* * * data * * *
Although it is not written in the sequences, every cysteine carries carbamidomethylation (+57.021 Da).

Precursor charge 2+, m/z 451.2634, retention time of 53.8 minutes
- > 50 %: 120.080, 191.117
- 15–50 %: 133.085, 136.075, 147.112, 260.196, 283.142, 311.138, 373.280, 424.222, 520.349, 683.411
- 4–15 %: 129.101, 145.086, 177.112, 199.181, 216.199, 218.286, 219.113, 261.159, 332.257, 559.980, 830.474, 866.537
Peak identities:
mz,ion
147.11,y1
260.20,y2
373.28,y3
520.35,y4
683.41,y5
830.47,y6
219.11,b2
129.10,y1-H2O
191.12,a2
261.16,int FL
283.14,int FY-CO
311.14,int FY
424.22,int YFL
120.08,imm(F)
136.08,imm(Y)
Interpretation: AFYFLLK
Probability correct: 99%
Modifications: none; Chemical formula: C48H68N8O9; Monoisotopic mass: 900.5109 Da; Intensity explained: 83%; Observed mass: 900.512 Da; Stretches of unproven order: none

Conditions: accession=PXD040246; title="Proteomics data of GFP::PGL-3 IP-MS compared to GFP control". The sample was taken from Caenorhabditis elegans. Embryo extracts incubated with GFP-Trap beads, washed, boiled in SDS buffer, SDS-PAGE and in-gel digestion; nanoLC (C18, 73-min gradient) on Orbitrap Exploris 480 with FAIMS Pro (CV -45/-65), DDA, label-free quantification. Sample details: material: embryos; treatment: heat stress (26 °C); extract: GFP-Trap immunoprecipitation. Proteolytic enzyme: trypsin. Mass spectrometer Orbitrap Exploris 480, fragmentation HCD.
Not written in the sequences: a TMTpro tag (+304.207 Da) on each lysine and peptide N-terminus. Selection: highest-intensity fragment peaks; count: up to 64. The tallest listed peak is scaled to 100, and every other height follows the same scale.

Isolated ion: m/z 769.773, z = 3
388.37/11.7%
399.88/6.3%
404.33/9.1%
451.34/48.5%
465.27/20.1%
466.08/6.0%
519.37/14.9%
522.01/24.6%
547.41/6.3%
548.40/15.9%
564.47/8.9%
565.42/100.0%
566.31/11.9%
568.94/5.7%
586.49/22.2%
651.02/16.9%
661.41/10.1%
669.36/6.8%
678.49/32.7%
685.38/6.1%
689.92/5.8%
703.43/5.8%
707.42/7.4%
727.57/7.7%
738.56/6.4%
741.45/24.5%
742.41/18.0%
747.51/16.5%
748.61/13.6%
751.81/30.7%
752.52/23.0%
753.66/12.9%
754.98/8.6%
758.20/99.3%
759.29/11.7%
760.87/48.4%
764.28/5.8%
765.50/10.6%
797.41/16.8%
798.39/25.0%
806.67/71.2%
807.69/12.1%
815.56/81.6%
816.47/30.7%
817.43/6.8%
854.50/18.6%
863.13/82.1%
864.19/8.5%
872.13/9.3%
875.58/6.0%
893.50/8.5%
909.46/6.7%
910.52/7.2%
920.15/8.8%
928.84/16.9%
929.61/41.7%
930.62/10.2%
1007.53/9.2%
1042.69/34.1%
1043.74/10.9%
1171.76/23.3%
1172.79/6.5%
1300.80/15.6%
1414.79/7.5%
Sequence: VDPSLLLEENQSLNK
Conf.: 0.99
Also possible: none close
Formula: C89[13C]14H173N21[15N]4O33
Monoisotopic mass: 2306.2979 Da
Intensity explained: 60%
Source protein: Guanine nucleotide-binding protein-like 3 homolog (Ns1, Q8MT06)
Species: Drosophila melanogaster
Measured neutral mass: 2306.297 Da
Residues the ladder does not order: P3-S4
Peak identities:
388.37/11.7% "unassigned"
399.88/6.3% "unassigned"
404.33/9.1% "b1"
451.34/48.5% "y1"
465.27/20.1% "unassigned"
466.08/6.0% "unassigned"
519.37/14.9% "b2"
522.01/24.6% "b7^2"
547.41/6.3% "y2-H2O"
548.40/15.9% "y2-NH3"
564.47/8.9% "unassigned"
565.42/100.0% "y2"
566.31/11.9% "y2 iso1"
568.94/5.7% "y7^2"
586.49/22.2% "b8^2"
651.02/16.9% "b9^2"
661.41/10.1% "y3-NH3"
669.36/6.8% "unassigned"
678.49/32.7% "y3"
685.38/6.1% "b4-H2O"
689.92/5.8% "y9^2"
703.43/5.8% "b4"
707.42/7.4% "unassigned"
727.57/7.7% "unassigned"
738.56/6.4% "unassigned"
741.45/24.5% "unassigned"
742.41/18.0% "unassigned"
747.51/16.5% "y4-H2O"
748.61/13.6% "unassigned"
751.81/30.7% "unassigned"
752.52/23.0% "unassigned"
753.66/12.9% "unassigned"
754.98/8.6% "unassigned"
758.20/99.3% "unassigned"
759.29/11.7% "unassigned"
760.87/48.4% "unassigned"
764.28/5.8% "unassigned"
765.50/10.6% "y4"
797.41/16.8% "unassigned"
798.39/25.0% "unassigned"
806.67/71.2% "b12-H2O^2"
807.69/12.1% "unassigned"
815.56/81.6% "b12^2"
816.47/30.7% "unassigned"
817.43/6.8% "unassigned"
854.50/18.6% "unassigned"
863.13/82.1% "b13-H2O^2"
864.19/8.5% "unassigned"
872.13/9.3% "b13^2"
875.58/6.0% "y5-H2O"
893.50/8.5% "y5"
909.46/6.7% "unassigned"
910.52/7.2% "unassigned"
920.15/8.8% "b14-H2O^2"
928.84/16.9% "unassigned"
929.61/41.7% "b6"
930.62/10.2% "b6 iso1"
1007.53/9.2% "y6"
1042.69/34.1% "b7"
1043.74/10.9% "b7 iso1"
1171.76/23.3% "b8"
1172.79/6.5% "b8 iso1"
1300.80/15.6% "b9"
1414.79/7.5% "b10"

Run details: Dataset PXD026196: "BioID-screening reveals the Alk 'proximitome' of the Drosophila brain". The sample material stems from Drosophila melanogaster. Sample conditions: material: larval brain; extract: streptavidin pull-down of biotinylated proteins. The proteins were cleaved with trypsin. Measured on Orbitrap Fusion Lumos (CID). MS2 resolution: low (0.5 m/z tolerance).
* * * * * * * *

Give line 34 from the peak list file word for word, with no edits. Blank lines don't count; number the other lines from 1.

466.08/6.0%